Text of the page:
The Science of Nature: Harakeke Flax - Phormium tenax

Name: Phormium tenax & Phormium colensoi
Common Name: Harakeke, Warariki, New Zealand Flax
Family: Asphodelaceae


Sword-shaped leaves grow up to three metres long and up to 125 mm wide. They are usually darkish green (P. tenax) or yellow-green (P. colensoi) but sometimes have coloured edges and central ribs.

The rigid flower stalks can be up to five metres long, projecting high above the foliage. In spring, tube-like flowers emerge which turn bright red when mature (or yellow in P. colensoi). These produce unusually large quantities of nectar to attract all nectar-feeding birds and insects. The seedpods that develop after successful pollination contain hundreds of wind-dispersed seeds.



The phormium species have played an important part in the history and culture of New Zealand.

The incredible tensile versatility of harakeke and wharariki has been used for textiles from everything to fish nets and clothing to sails, ropes, roofs, mats, baskets and more.

Māori people used flax for centuries as a treatment for internal and external ailments as well as using flower nectar as a sweetener.  Leaves were woven to bind broken bones. The pulp of pounded leaves was applied as wound dressings. Boiled and crushed harakeke roots were applied externally on boils and ulcers and internally to relieve constipation or expel parasites. The sap contains blood-clotting, antiseptic and mild anaesthetic qualities which helped relieve wounds and ailments.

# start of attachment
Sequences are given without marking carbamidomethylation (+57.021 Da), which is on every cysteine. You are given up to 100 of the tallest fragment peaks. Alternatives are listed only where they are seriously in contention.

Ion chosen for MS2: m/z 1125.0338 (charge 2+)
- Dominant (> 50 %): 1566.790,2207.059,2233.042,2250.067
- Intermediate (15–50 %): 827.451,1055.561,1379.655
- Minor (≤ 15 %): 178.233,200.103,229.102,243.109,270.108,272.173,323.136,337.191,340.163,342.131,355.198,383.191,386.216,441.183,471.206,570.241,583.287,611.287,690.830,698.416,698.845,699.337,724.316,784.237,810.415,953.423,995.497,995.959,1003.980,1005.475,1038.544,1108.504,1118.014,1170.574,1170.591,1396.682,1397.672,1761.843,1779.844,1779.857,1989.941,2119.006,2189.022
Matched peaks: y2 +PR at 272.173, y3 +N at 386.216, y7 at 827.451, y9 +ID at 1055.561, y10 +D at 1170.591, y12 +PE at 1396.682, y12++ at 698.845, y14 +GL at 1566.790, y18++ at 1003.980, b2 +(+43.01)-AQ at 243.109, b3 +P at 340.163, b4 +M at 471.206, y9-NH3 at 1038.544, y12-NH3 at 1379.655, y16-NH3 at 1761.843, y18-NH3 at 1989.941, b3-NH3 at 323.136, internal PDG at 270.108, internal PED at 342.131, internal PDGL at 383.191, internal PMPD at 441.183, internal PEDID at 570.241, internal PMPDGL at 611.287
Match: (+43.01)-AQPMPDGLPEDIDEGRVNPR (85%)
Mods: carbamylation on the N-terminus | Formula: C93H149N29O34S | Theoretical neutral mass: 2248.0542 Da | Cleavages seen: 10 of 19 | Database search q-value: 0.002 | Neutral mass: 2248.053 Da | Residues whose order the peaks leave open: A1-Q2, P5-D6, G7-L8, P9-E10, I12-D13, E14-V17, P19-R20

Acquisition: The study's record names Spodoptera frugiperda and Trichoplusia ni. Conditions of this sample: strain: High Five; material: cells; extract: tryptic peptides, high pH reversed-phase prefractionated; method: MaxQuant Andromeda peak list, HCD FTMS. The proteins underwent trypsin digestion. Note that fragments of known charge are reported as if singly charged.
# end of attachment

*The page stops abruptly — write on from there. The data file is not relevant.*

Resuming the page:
Get some of the benefits here:

Flax is natural emulsifier that binds the Ponsonby Pomade and assists hold. It is rich in linoleic acid, effective in cell regulation and skin barrier repair for your scalp. It has a high quantity of natural polysaccharides D-xylose and D-glucuronic acid all extremely effective in hydrating the skin.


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